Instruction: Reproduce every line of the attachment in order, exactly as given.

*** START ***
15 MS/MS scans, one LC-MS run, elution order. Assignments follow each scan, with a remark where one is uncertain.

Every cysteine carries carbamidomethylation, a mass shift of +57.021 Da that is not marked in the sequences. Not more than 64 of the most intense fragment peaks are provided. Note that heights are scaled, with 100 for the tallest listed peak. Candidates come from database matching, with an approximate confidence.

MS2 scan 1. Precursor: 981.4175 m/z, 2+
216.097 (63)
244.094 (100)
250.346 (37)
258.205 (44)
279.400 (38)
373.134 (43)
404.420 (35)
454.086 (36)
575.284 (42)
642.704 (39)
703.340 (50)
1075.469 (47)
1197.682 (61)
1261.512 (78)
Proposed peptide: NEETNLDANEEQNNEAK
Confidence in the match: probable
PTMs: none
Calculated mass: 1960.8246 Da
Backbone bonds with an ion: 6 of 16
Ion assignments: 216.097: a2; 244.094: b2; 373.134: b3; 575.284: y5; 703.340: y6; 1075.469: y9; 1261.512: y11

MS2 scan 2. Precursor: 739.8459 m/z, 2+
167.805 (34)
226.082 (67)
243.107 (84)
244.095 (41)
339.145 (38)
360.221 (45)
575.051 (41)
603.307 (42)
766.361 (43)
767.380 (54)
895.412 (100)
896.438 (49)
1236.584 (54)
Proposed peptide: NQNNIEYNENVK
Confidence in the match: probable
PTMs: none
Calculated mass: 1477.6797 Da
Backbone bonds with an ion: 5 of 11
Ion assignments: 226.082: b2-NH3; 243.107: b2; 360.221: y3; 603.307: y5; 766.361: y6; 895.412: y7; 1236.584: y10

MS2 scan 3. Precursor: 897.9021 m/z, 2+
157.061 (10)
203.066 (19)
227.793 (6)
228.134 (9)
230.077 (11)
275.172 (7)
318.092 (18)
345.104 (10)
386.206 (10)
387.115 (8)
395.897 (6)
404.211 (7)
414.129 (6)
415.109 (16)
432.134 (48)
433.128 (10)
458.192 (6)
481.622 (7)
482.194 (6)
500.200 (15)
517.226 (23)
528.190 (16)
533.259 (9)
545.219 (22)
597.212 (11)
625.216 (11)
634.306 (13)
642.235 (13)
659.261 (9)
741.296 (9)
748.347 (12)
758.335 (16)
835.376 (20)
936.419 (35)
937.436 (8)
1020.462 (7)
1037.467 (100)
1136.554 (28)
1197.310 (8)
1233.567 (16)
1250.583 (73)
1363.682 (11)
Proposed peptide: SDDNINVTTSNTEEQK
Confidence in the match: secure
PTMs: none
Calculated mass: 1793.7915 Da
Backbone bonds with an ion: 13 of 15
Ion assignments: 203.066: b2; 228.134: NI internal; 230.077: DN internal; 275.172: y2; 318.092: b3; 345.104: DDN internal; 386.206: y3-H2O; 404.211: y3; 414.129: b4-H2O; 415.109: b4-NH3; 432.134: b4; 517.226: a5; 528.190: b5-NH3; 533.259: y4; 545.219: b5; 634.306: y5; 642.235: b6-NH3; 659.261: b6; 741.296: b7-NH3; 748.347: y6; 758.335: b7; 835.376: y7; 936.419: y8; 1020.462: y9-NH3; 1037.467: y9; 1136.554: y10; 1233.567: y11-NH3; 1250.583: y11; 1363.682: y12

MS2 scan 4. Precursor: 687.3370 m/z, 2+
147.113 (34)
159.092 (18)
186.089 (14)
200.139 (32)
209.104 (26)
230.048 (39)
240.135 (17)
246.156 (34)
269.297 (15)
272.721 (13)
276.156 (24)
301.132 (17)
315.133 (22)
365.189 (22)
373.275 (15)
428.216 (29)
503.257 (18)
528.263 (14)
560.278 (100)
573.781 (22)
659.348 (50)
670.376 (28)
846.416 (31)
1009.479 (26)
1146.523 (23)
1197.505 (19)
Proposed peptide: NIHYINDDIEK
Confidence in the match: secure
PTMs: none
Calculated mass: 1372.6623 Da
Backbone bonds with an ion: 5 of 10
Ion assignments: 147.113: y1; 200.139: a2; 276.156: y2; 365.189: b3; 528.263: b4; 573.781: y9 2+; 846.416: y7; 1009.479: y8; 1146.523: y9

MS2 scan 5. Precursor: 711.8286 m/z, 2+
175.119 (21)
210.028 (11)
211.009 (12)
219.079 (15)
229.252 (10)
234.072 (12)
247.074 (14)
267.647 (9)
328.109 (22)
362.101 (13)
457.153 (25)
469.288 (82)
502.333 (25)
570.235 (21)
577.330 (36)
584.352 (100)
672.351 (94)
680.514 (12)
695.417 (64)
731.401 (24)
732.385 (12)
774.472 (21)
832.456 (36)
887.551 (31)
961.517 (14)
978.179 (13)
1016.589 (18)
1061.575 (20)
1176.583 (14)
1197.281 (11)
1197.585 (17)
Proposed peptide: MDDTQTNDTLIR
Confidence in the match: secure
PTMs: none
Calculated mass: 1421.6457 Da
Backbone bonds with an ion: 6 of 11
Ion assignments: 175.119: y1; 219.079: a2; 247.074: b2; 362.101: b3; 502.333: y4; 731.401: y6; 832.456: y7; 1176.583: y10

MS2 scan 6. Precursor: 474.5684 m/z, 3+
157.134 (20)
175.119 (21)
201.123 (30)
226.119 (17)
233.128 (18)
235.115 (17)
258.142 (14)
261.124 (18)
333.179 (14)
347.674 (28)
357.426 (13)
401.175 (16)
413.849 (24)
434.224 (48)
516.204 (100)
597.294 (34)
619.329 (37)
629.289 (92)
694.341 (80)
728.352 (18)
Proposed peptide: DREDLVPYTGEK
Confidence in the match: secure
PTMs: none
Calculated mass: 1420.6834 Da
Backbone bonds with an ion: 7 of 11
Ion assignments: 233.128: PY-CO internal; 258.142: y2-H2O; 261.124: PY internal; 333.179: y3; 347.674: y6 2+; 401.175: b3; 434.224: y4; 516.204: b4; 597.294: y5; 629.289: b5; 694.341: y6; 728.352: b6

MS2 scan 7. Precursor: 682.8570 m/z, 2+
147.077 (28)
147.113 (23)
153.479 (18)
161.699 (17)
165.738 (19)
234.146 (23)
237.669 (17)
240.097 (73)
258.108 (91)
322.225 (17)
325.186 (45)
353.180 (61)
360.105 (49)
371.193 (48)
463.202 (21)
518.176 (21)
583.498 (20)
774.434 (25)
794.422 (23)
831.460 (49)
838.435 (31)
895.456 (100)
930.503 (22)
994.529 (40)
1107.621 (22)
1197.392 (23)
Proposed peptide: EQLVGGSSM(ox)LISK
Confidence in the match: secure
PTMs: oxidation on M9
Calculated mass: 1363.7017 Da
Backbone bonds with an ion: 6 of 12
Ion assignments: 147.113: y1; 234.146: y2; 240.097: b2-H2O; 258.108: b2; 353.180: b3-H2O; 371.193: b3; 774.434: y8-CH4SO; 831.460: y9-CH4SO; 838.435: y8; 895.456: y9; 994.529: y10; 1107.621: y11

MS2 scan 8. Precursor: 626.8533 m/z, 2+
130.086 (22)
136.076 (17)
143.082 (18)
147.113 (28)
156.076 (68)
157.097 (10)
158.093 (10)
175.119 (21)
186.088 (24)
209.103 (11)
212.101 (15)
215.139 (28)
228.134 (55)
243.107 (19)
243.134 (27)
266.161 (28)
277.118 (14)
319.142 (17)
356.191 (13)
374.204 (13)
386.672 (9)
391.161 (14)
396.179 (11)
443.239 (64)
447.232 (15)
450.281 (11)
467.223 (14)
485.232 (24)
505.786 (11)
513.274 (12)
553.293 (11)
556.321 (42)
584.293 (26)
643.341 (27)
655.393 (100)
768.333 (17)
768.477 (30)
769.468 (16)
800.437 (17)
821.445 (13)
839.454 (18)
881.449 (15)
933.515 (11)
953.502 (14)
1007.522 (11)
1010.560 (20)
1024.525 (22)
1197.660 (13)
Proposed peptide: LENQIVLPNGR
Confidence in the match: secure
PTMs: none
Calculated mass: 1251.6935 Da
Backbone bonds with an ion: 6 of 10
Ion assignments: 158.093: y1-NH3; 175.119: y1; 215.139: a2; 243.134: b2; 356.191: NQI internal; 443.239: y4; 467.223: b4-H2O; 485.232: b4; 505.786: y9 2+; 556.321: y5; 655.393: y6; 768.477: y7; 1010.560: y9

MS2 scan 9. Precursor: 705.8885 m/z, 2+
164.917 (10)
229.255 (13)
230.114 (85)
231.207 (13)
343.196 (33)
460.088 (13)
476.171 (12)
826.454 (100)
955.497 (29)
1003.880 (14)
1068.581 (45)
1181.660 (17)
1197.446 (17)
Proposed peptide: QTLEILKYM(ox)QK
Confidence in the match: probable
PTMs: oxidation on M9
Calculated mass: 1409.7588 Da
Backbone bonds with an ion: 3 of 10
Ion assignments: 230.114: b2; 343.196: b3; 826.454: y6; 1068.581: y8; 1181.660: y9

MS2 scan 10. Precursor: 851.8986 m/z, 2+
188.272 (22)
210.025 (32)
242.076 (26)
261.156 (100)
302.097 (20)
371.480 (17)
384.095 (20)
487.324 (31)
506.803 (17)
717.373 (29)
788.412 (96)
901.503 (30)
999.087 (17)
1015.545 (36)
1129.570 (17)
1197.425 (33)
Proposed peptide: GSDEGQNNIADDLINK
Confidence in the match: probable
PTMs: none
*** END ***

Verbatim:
15 MS/MS scans, one LC-MS run, elution order. Assignments follow each scan, with a remark where one is uncertain.

Every cysteine carries carbamidomethylation, a mass shift of +57.021 Da that is not marked in the sequences. Not more than 64 of the most intense fragment peaks are provided. Note that heights are scaled, with 100 for the tallest listed peak. Candidates come from database matching, with an approximate confidence.

MS2 scan 1. Precursor: 981.4175 m/z, 2+
216.097 (63)
244.094 (100)
250.346 (37)
258.205 (44)
279.400 (38)
373.134 (43)
404.420 (35)
454.086 (36)
575.284 (42)
642.704 (39)
703.340 (50)
1075.469 (47)
1197.682 (61)
1261.512 (78)
Proposed peptide: NEETNLDANEEQNNEAK
Confidence in the match: probable
PTMs: none
Calculated mass: 1960.8246 Da
Backbone bonds with an ion: 6 of 16
Ion assignments: 216.097: a2; 244.094: b2; 373.134: b3; 575.284: y5; 703.340: y6; 1075.469: y9; 1261.512: y11

MS2 scan 2. Precursor: 739.8459 m/z, 2+
167.805 (34)
226.082 (67)
243.107 (84)
244.095 (41)
339.145 (38)
360.221 (45)
575.051 (41)
603.307 (42)
766.361 (43)
767.380 (54)
895.412 (100)
896.438 (49)
1236.584 (54)
Proposed peptide: NQNNIEYNENVK
Confidence in the match: probable
PTMs: none
Calculated mass: 1477.6797 Da
Backbone bonds with an ion: 5 of 11
Ion assignments: 226.082: b2-NH3; 243.107: b2; 360.221: y3; 603.307: y5; 766.361: y6; 895.412: y7; 1236.584: y10

MS2 scan 3. Precursor: 897.9021 m/z, 2+
157.061 (10)
203.066 (19)
227.793 (6)
228.134 (9)
230.077 (11)
275.172 (7)
318.092 (18)
345.104 (10)
386.206 (10)
387.115 (8)
395.897 (6)
404.211 (7)
414.129 (6)
415.109 (16)
432.134 (48)
433.128 (10)
458.192 (6)
481.622 (7)
482.194 (6)
500.200 (15)
517.226 (23)
528.190 (16)
533.259 (9)
545.219 (22)
597.212 (11)
625.216 (11)
634.306 (13)
642.235 (13)
659.261 (9)
741.296 (9)
748.347 (12)
758.335 (16)
835.376 (20)
936.419 (35)
937.436 (8)
1020.462 (7)
1037.467 (100)
1136.554 (28)
1197.310 (8)
1233.567 (16)
1250.583 (73)
1363.682 (11)
Proposed peptide: SDDNINVTTSNTEEQK
Confidence in the match: secure
PTMs: none
Calculated mass: 1793.7915 Da
Backbone bonds with an ion: 13 of 15
Ion assignments: 203.066: b2; 228.134: NI internal; 230.077: DN internal; 275.172: y2; 318.092: b3; 345.104: DDN internal; 386.206: y3-H2O; 404.211: y3; 414.129: b4-H2O; 415.109: b4-NH3; 432.134: b4; 517.226: a5; 528.190: b5-NH3; 533.259: y4; 545.219: b5; 634.306: y5; 642.235: b6-NH3; 659.261: b6; 741.296: b7-NH3; 748.347: y6; 758.335: b7; 835.376: y7; 936.419: y8; 1020.462: y9-NH3; 1037.467: y9; 1136.554: y10; 1233.567: y11-NH3; 1250.583: y11; 1363.682: y12

MS2 scan 4. Precursor: 687.3370 m/z, 2+
147.113 (34)
159.092 (18)
186.089 (14)
200.139 (32)
209.104 (26)
230.048 (39)
240.135 (17)
246.156 (34)
269.297 (15)
272.721 (13)
276.156 (24)
301.132 (17)
315.133 (22)
365.189 (22)
373.275 (15)
428.216 (29)
503.257 (18)
528.263 (14)
560.278 (100)
573.781 (22)
659.348 (50)
670.376 (28)
846.416 (31)
1009.479 (26)
1146.523 (23)
1197.505 (19)
Proposed peptide: NIHYINDDIEK
Confidence in the match: secure
PTMs: none
Calculated mass: 1372.6623 Da
Backbone bonds with an ion: 5 of 10
Ion assignments: 147.113: y1; 200.139: a2; 276.156: y2; 365.189: b3; 528.263: b4; 573.781: y9 2+; 846.416: y7; 1009.479: y8; 1146.523: y9

MS2 scan 5. Precursor: 711.8286 m/z, 2+
175.119 (21)
210.028 (11)
211.009 (12)
219.079 (15)
229.252 (10)
234.072 (12)
247.074 (14)
267.647 (9)
328.109 (22)
362.101 (13)
457.153 (25)
469.288 (82)
502.333 (25)
570.235 (21)
577.330 (36)
584.352 (100)
672.351 (94)
680.514 (12)
695.417 (64)
731.401 (24)
732.385 (12)
774.472 (21)
832.456 (36)
887.551 (31)
961.517 (14)
978.179 (13)
1016.589 (18)
1061.575 (20)
1176.583 (14)
1197.281 (11)
1197.585 (17)
Proposed peptide: MDDTQTNDTLIR
Confidence in the match: secure
PTMs: none
Calculated mass: 1421.6457 Da
Backbone bonds with an ion: 6 of 11
Ion assignments: 175.119: y1; 219.079: a2; 247.074: b2; 362.101: b3; 502.333: y4; 731.401: y6; 832.456: y7; 1176.583: y10

MS2 scan 6. Precursor: 474.5684 m/z, 3+
157.134 (20)
175.119 (21)
201.123 (30)
226.119 (17)
233.128 (18)
235.115 (17)
258.142 (14)
261.124 (18)
333.179 (14)
347.674 (28)
357.426 (13)
401.175 (16)
413.849 (24)
434.224 (48)
516.204 (100)
597.294 (34)
619.329 (37)
629.289 (92)
694.341 (80)
728.352 (18)
Proposed peptide: DREDLVPYTGEK
Confidence in the match: secure
PTMs: none
Calculated mass: 1420.6834 Da
Backbone bonds with an ion: 7 of 11
Ion assignments: 233.128: PY-CO internal; 258.142: y2-H2O; 261.124: PY internal; 333.179: y3; 347.674: y6 2+; 401.175: b3; 434.224: y4; 516.204: b4; 597.294: y5; 629.289: b5; 694.341: y6; 728.352: b6

MS2 scan 7. Precursor: 682.8570 m/z, 2+
147.077 (28)
147.113 (23)
153.479 (18)
161.699 (17)
165.738 (19)
234.146 (23)
237.669 (17)
240.097 (73)
258.108 (91)
322.225 (17)
325.186 (45)
353.180 (61)
360.105 (49)
371.193 (48)
463.202 (21)
518.176 (21)
583.498 (20)
774.434 (25)
794.422 (23)
831.460 (49)
838.435 (31)
895.456 (100)
930.503 (22)
994.529 (40)
1107.621 (22)
1197.392 (23)
Proposed peptide: EQLVGGSSM(ox)LISK
Confidence in the match: secure
PTMs: oxidation on M9
Calculated mass: 1363.7017 Da
Backbone bonds with an ion: 6 of 12
Ion assignments: 147.113: y1; 234.146: y2; 240.097: b2-H2O; 258.108: b2; 353.180: b3-H2O; 371.193: b3; 774.434: y8-CH4SO; 831.460: y9-CH4SO; 838.435: y8; 895.456: y9; 994.529: y10; 1107.621: y11

MS2 scan 8. Precursor: 626.8533 m/z, 2+
130.086 (22)
136.076 (17)
143.082 (18)
147.113 (28)
156.076 (68)
157.097 (10)
158.093 (10)
175.119 (21)
186.088 (24)
209.103 (11)
212.101 (15)
215.139 (28)
228.134 (55)
243.107 (19)
243.134 (27)
266.161 (28)
277.118 (14)
319.142 (17)
356.191 (13)
374.204 (13)
386.672 (9)
391.161 (14)
396.179 (11)
443.239 (64)
447.232 (15)
450.281 (11)
467.223 (14)
485.232 (24)
505.786 (11)
513.274 (12)
553.293 (11)
556.321 (42)
584.293 (26)
643.341 (27)
655.393 (100)
768.333 (17)
768.477 (30)
769.468 (16)
800.437 (17)
821.445 (13)
839.454 (18)
881.449 (15)
933.515 (11)
953.502 (14)
1007.522 (11)
1010.560 (20)
1024.525 (22)
1197.660 (13)
Proposed peptide: LENQIVLPNGR
Confidence in the match: secure
PTMs: none
Calculated mass: 1251.6935 Da
Backbone bonds with an ion: 6 of 10
Ion assignments: 158.093: y1-NH3; 175.119: y1; 215.139: a2; 243.134: b2; 356.191: NQI internal; 443.239: y4; 467.223: b4-H2O; 485.232: b4; 505.786: y9 2+; 556.321: y5; 655.393: y6; 768.477: y7; 1010.560: y9

MS2 scan 9. Precursor: 705.8885 m/z, 2+
164.917 (10)
229.255 (13)
230.114 (85)
231.207 (13)
343.196 (33)
460.088 (13)
476.171 (12)
826.454 (100)
955.497 (29)
1003.880 (14)
1068.581 (45)
1181.660 (17)
1197.446 (17)
Proposed peptide: QTLEILKYM(ox)QK
Confidence in the match: probable
PTMs: oxidation on M9
Calculated mass: 1409.7588 Da
Backbone bonds with an ion: 3 of 10
Ion assignments: 230.114: b2; 343.196: b3; 826.454: y6; 1068.581: y8; 1181.660: y9

MS2 scan 10. Precursor: 851.8986 m/z, 2+
188.272 (22)
210.025 (32)
242.076 (26)
261.156 (100)
302.097 (20)
371.480 (17)
384.095 (20)
487.324 (31)
506.803 (17)
717.373 (29)
788.412 (96)
901.503 (30)
999.087 (17)
1015.545 (36)
1129.570 (17)
1197.425 (33)
Proposed peptide: GSDEGQNNIADDLINK
Confidence in the match: probable
PTMs: none